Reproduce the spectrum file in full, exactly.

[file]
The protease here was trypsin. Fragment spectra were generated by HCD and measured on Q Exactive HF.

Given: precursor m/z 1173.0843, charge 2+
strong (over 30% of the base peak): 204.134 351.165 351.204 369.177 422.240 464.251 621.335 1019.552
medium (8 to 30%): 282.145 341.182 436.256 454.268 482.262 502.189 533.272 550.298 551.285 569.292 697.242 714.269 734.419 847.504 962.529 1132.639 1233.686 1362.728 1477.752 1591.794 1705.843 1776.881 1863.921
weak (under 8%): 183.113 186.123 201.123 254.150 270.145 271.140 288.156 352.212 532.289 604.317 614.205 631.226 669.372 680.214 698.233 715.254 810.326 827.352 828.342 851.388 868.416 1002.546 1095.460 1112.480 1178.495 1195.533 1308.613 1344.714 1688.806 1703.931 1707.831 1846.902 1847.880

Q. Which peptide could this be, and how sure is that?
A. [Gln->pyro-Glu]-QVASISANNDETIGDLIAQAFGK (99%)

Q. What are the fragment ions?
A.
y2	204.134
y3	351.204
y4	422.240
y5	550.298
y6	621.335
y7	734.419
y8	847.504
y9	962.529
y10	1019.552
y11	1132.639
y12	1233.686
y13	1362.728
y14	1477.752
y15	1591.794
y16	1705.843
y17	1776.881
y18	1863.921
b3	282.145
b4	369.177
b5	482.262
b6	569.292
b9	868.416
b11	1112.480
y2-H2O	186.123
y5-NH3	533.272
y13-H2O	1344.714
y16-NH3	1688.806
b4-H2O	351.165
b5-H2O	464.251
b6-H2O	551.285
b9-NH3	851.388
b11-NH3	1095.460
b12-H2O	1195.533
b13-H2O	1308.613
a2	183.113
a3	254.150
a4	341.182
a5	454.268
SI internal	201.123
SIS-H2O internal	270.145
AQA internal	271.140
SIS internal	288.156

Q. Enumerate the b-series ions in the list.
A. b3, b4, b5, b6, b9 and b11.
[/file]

The protease here was trypsin. Fragment spectra were generated by HCD and measured on Q Exactive HF.

Given: precursor m/z 1173.0843, charge 2+
strong (over 30% of the base peak): 204.134 351.165 351.204 369.177 422.240 464.251 621.335 1019.552
medium (8 to 30%): 282.145 341.182 436.256 454.268 482.262 502.189 533.272 550.298 551.285 569.292 697.242 714.269 734.419 847.504 962.529 1132.639 1233.686 1362.728 1477.752 1591.794 1705.843 1776.881 1863.921
weak (under 8%): 183.113 186.123 201.123 254.150 270.145 271.140 288.156 352.212 532.289 604.317 614.205 631.226 669.372 680.214 698.233 715.254 810.326 827.352 828.342 851.388 868.416 1002.546 1095.460 1112.480 1178.495 1195.533 1308.613 1344.714 1688.806 1703.931 1707.831 1846.902 1847.880

Q. Which peptide could this be, and how sure is that?
A. [Gln->pyro-Glu]-QVASISANNDETIGDLIAQAFGK (99%)

Q. What are the fragment ions?
A.
y2	204.134
y3	351.204
y4	422.240
y5	550.298
y6	621.335
y7	734.419
y8	847.504
y9	962.529
y10	1019.552
y11	1132.639
y12	1233.686
y13	1362.728
y14	1477.752
y15	1591.794
y16	1705.843
y17	1776.881
y18	1863.921
b3	282.145
b4	369.177
b5	482.262
b6	569.292
b9	868.416
b11	1112.480
y2-H2O	186.123
y5-NH3	533.272
y13-H2O	1344.714
y16-NH3	1688.806
b4-H2O	351.165
b5-H2O	464.251
b6-H2O	551.285
b9-NH3	851.388
b11-NH3	1095.460
b12-H2O	1195.533
b13-H2O	1308.613
a2	183.113
a3	254.150
a4	341.182
a5	454.268
SI internal	201.123
SIS-H2O internal	270.145
AQA internal	271.140
SIS internal	288.156

Q. Enumerate the b-series ions in the list.
A. b3, b4, b5, b6, b9 and b11.